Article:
Take heart, mom—Jesus is not embarrassed by your weakness

Written by Kristen Wetherell
Published on March 22, 2022

Motherhood introduces us to realms of weakness we might never have otherwise known. 

From the moment the pregnancy test reads positive and a little life inhabits our womb, we embody one of the most intimate forms of hospitality, and our limitations loom large. Many of us begin by worshiping the porcelain goddess or struggling to keep our eyes open throughout the day—and even if we avoid these symptoms, every mother knows the sinking feeling of not being in control. 

We wonder, Will God provide for me? What causes you to ask this question? 

When you wake up in the morning already drained from a night of feedings. When your whole family comes down with the flu. When everyone is crying at once. When you endure another miscarriage. When another adoption fails or your foster child rejects you. When chronic pain makes its home in your body. When tragedy tears your heart in two— 

Will God provide for you? Does he even want to? 

Jesus’s answer is undeniably, resoundingly yes

Jesus knows your limitations 

Matthew, Mark, and Luke’s Gospels tell us how his disciples had just come back from a busy ministry season. They had been healing diseases, exorcizing demons, and preaching, and they must have been exhausted. So Jesus takes them to a “desolate place” (Mark 6:31) and tells them to rest a while. He knows their limitations and that they can’t run at such a pace forever: 

After this Jesus went away to the other side of the Sea of Galilee, which is the Sea of Tiberias. And a large crowd was following him, because they saw the signs that he was doing on the sick. Jesus went up on the mountain, and there he sat down with his disciples (John 6:1–3).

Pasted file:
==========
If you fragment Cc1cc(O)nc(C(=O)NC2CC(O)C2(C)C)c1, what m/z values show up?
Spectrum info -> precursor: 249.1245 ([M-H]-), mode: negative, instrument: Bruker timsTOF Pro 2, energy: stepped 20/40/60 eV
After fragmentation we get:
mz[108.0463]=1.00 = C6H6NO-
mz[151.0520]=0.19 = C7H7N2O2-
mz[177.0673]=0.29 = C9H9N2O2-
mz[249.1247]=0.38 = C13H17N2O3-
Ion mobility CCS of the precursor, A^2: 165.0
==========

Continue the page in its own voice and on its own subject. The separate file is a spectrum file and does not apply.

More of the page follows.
How many of us long for a desolate place after an extra-tough morning with our kids or busier-than-normal week? (We’ll even welcome the desolate place called our bathroom if it means being alone for one beautiful moment.) 

Take comfort in this: Jesus knows your limitations because he was also limited. When the Word of God became flesh, he was “made like his brothers in every respect” (Hebrews 2:17). Being hemmed in by a physical body that underwent the same kinds of weaknesses and temptations as yours and mine (Heb. 4:15), Jesus knew what it was to be tired, hungry, and weary. 

So in this moment, he knew what his disciples were feeling. And in our depleted moments, mom, he knows what we’re feeling too. 

Added to this, Jesus knows your limitations because he created them. Far from what we think and want to believe, our limitations are God-given. They are not mistakes, but are tailor-made by our Creator. Why? So we will know, without a doubt, how much we need him, which is the best place we can be. 

Consider some of your limitations and how these expose your need for the Limitless One:

• We need sleep; God never shuts his eyes (Ps. 121:4).

• We can only be in one place at a time; he is everywhere present, always (Ps. 139:7–12).

• We don’t always have the depth of understanding or the answers we need to help with our kids’ problems; God perfectly searches our hearts (Ps. 139:1) and is the definition of knowledge, wisdom, and understanding (Job 12:13).